Reptiles/Amphibians Profiles

American Alligator
American Bullfrog
American Toad
Australian Green Tree Frog
Black Caiman
Boa Constrictor
Common Garter Snake
Common Snapping Turtle
Eastern Box Turtle
Eastern Diamondback Rattlesnake
Frill-necked Lizard
Galapagos Tortoise
Gila Monster
Green Anaconda
Green Anole
Green Iguana
Hawksbill Sea Turtle
Jackson's Chameleon
King Cobra
Komodo Dragon
Leatherback Sea Turtle
Leopard Frog
Loggerhead Sea Turtle
Poison Dart Frogs
Red-eyed Tree Frog
Saltwater Crocodile
Texas Coral Snake

American Toad

Description: The American Toad is the most widespread toad species found in the United States. Measuring up to three inches in length, the American Toad is greenish, brownish, or olive in coloration, with short legs and thick skin covered with yellowish or brownish warts. The color of the toad changes depending on temperature, humidity and stress levels. The underparts are whitish or yellowish. Males can be distinguished from females by their darker throats and their smaller size. The skin of the American Toad produces secretions that prove toxic to predators and possibly beneficial to the study of medicine. They hibernate during the winter.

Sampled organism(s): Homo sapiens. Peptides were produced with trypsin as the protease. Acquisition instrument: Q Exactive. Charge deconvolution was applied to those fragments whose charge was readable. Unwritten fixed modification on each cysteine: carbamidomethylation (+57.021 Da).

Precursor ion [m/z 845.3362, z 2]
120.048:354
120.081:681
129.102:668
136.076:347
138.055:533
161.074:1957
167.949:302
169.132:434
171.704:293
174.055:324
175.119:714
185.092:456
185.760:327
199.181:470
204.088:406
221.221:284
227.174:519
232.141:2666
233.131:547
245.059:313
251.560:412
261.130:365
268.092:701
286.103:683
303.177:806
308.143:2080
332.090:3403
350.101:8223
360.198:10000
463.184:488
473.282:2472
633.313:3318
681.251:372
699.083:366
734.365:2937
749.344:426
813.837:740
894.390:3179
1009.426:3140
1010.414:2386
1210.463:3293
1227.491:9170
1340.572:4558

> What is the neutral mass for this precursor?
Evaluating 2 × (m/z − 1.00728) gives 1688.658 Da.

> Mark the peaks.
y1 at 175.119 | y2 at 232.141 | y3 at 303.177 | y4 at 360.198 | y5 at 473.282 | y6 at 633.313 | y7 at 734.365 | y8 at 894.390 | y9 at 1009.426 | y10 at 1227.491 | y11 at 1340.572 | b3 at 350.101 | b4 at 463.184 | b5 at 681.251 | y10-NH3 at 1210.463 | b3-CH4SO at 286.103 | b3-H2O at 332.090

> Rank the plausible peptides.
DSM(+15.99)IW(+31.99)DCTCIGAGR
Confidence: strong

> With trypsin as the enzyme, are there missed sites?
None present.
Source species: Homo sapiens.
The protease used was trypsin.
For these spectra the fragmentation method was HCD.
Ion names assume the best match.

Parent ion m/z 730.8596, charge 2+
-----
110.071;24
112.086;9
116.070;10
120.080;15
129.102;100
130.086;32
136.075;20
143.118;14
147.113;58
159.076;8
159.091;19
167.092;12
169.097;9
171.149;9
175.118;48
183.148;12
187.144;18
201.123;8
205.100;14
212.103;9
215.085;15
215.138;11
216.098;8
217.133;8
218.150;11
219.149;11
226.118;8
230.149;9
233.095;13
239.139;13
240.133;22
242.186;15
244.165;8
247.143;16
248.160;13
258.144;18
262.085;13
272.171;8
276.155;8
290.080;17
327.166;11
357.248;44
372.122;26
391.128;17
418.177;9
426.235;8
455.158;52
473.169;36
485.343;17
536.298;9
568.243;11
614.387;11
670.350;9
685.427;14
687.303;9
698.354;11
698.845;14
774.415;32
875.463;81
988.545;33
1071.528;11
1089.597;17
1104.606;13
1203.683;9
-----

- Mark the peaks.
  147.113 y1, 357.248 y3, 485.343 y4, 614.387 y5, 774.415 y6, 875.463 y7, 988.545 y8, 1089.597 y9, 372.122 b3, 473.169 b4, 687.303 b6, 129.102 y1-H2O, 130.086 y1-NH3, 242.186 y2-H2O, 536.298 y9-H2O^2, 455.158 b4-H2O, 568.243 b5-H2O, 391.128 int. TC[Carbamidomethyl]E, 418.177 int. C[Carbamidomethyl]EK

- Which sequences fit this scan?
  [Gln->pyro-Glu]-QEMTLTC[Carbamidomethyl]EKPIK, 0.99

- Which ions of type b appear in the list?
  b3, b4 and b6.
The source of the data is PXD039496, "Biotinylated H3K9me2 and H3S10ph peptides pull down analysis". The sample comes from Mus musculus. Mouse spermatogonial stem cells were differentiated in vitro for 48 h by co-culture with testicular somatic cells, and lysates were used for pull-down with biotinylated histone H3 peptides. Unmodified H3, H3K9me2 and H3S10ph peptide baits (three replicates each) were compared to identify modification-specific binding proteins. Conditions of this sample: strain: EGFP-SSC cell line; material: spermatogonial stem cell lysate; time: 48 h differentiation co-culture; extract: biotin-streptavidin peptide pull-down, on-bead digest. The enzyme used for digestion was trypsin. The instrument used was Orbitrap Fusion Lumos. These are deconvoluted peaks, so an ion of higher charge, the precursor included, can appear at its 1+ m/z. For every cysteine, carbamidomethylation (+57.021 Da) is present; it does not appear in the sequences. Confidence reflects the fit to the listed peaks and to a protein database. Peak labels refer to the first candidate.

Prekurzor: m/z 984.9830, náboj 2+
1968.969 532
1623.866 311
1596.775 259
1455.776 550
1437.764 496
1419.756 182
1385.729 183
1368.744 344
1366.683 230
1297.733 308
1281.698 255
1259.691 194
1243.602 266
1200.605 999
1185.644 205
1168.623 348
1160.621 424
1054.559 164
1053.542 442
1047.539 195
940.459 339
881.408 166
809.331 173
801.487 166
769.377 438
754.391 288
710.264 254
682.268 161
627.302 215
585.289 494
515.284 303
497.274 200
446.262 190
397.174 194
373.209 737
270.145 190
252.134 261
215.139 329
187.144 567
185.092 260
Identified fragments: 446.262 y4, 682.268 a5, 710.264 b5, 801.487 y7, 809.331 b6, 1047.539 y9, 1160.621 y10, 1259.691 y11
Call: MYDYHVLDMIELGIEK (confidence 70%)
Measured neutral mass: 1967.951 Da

Diet: American Toads are prodigious consumers of insects. They also east earthworms, slugs and other invertebrates. The American Toad uses its long, sticky tongue to snatch prey. American Toads can consume up to 1,000 insects per day. Its diet makes it beneficial to farmers and gardeners trying to eliminate harmful insects. Interestingly, toad tadpoles are purely herbivorous.

Habitat/Range: The American Toad is found throughout most of eastern Canada and the United States, except for potions of the deep south. They prefer areas with permanent water sources such as ponds or marshes, but can also be found in gardens, lawns, grasslands, and areas with dense vegetation. During the day, they often hide in wood piles, under porches, or in the woods.

Breeding: Toads breed in March or April. Females choose their mates based on the quality of their breeding call and their territory. Female toads lay between 4,000 and 8,000 eggs in a raft of jelly on the surface of the water. The eggs are positioned in two parallel lines that can extend to 60 feet in length. The eggs hatch in 3-12 days. The tadpoles develop into toads within 70 days, but sometimes within 40 days. Most toads will only live a year or two in the wild as many die as tadpoles and others are consumed by predators such as snakes.